Now the researchers want to learn more about how diet changes the microbiome, and they are planning to follow up with study volunteers to learn more about changes in insulin resistance and the microbiome over time.

Sources: Cedars-Sinai Medical Center, Diabetes

Carmen Leitch

Microbes can easily share genes. Not only can different types of bacteria do this, there is also evidence …

Microbes can easily share genes. Not only can different types of bacteria do this, there is also evidence that entirely different branches of life – archaea and bacteria can also share genes. Some microbial genes can be found on small bits of DNA called mobile genetic elements, which are not a part of a microbe’s genome, but can still be expressed when they’re a microbial cell. These mobile genetic elements can move from one cell to another in a process known as horizontal gene transfer. Researchers have now found that bacteria in the maternal microbiome can share genes with bacteria in the infant microbiome, in the period just before birth until a few weeks after delivery – the perinatal period. Horizontal gene transfer enables maternal microbes to influence how bacteria in the infant microbiome are functioning, without actually moving the maternal microbes themselves. These findings have been reported in Cell.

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“This is the first study to describe the transfer of mobile genetic elements between maternal and infant microbiomes,” said senior study author Ramnik Xavier of the Broad Institute of MIT and Harvard. “Our study also, for the first time, integrated gut microbiome and metabolomic profiles from both mothers and infants and discovered links between gut metabolites, bacteria and breastmilk substrates. This investigation represents a unique perspective into the codevelopment of infant gut microbiomes and metabolomes under the influence of known maternal and dietary factors.”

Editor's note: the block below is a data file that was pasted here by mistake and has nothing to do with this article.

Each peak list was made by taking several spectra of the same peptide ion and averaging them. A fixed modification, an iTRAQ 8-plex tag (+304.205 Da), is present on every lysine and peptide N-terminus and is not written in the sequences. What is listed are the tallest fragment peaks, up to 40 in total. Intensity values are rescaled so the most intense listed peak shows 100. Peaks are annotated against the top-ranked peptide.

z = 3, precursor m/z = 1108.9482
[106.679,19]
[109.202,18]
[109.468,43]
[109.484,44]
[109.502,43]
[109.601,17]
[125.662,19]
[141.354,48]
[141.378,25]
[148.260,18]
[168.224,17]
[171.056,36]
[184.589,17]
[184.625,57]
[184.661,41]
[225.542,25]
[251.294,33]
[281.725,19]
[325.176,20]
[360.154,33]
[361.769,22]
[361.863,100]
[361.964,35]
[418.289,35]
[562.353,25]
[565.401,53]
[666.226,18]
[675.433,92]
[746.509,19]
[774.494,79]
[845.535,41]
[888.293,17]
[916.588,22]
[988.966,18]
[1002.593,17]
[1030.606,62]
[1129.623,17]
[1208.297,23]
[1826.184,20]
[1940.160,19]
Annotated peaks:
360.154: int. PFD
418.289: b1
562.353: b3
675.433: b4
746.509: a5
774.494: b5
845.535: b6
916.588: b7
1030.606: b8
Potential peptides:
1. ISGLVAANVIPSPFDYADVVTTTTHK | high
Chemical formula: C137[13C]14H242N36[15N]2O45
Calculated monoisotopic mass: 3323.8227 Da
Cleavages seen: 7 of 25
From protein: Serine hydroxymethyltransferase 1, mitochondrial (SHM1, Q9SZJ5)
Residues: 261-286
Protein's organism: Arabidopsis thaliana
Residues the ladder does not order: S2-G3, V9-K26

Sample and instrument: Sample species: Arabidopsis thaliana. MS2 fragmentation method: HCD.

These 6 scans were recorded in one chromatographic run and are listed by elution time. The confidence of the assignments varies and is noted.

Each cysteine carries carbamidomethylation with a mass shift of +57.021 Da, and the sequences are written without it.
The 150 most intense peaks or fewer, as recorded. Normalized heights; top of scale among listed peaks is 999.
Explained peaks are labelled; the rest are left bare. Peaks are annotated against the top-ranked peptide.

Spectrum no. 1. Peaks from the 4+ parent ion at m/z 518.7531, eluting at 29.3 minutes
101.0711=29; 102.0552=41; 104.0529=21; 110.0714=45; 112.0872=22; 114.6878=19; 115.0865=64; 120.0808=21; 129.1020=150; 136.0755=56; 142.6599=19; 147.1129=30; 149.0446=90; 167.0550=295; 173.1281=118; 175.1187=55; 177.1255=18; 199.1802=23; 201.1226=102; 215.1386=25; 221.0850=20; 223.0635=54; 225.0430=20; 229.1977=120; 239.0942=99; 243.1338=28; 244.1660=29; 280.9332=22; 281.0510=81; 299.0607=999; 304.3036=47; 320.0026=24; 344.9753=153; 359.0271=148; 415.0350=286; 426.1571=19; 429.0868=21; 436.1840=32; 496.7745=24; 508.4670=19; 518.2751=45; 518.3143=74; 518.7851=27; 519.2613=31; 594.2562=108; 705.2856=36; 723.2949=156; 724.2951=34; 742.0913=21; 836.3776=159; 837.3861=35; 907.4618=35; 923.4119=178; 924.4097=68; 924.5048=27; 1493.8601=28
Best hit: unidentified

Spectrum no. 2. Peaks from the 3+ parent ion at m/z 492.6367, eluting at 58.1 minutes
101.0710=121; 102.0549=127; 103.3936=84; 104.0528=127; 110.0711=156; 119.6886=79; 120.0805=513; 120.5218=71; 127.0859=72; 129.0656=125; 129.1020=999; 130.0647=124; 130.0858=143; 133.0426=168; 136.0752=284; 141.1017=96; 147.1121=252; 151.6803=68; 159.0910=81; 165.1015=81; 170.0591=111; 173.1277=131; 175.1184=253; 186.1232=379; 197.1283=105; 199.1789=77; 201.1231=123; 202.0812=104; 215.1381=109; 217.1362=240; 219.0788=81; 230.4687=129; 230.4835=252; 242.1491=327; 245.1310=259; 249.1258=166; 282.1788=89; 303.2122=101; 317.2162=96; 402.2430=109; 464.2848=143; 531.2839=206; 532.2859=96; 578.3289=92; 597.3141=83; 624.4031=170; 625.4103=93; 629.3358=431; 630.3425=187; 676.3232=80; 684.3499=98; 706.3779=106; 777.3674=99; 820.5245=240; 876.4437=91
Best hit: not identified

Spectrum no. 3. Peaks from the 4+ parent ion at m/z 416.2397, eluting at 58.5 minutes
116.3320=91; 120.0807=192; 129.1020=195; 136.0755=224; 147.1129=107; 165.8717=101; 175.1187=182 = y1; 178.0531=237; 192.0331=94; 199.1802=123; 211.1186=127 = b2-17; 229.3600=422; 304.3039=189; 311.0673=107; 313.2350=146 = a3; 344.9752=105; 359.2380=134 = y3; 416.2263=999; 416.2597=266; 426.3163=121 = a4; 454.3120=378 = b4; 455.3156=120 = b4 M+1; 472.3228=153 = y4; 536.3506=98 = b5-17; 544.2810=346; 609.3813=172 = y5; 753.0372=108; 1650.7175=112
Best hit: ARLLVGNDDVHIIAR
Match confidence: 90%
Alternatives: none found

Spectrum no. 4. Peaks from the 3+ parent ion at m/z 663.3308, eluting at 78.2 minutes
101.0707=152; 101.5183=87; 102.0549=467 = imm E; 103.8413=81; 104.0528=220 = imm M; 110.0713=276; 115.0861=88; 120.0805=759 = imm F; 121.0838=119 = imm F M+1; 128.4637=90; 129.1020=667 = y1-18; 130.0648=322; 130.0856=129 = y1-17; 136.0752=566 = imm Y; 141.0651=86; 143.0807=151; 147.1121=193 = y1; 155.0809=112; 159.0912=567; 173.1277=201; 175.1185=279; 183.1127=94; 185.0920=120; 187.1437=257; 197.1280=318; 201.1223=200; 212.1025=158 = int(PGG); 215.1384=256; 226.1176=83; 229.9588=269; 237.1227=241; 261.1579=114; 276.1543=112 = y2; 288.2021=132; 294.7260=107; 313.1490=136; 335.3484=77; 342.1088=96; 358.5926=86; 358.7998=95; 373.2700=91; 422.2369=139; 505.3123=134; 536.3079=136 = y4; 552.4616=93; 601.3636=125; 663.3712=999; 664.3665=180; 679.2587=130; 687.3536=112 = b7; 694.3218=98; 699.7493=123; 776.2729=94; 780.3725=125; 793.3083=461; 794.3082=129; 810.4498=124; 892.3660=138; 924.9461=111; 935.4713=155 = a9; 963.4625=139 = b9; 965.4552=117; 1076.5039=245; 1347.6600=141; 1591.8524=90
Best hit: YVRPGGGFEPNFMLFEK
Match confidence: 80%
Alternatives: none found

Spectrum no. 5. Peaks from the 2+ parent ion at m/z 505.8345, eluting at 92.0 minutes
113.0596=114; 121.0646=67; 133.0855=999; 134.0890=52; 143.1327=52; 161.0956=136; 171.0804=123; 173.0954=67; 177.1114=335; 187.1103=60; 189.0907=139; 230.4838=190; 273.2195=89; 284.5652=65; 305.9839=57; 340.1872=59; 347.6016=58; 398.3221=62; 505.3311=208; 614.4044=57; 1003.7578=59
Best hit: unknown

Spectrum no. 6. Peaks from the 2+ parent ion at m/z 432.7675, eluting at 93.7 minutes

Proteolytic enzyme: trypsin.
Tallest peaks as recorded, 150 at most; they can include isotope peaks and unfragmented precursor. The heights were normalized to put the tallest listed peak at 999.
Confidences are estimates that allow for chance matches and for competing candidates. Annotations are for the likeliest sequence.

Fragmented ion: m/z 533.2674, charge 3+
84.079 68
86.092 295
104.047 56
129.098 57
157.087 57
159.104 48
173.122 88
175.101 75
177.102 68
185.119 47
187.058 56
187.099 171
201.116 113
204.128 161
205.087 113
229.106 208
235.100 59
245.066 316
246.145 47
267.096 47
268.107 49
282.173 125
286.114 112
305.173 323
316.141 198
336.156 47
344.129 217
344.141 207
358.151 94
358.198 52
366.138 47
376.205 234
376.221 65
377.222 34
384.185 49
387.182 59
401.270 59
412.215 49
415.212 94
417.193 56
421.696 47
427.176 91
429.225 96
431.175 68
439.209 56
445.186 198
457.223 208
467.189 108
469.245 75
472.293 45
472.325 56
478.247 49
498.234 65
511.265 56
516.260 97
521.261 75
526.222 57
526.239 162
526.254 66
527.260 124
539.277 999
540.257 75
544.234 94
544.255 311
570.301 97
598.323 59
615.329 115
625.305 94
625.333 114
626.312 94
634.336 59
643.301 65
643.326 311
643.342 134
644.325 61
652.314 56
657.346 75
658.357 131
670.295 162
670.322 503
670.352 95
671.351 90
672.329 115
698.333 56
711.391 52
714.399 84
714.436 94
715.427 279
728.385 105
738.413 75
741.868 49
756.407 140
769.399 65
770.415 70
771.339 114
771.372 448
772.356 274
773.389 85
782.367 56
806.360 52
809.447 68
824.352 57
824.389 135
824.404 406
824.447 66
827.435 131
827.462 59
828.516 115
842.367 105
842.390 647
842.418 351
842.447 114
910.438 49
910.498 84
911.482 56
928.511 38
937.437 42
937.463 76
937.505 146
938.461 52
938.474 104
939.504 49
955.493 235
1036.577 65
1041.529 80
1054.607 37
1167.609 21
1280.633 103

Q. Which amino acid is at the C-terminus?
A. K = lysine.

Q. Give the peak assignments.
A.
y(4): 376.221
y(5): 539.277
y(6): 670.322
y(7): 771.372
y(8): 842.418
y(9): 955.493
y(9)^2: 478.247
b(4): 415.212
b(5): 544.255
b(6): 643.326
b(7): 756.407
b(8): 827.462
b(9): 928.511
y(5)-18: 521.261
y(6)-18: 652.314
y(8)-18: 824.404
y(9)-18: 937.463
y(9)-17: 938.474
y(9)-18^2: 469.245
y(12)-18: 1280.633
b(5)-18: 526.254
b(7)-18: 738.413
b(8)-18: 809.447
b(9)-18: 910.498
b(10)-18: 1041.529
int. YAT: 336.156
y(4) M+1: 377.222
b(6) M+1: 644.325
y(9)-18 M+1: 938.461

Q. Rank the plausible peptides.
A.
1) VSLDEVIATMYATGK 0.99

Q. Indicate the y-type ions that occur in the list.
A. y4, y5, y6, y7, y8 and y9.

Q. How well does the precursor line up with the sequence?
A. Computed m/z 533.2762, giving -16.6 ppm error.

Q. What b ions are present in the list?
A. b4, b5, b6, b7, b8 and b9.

The gut microbiome produces metabolites that can affect various aspects of infant development, such as immune system maturation and cognitive development during the perinatal period, a critical window. At birth, microbes move from the maternal microbiome to the infant microbiome, but we still have a lot to learn about how microbes are affecting development, and how they are developing into a microbiome themselves.

In this study, the researchers tracked the microbiomes and metabolites of 70 infant-mother pairs, from late pregnancy until the babies were one year old. This research showed that mobile genetic elements moved from microbes carried by moms and into microbes carried by infants. The mobile genetic elements that were transferred were often related to diet.

Infants were also found to have less diversity in their metabolomes compared to moms, however, there were metabolites, and links between microbes and metabolites that were identified exclusively by infants. Infants that got regular formula (that was not excessively hydrolyzed) also had metabolomes and cytokine signatures that were different from infants that were exclusively breastfed.

“The infant gut harbored thousands of unique metabolites, many of which were likely modified from breastmilk substrates by gut bacteria,” noted co-first study author Tommi Vatanen of the Broad Institute of MIT and Harvard. “Many of these metabolites likely impact immune system and cognitive development.”

This process seems to be a way for the maternal microbiome to exert an influence on the infant microbiome withouth transmitting specific species of bacteria.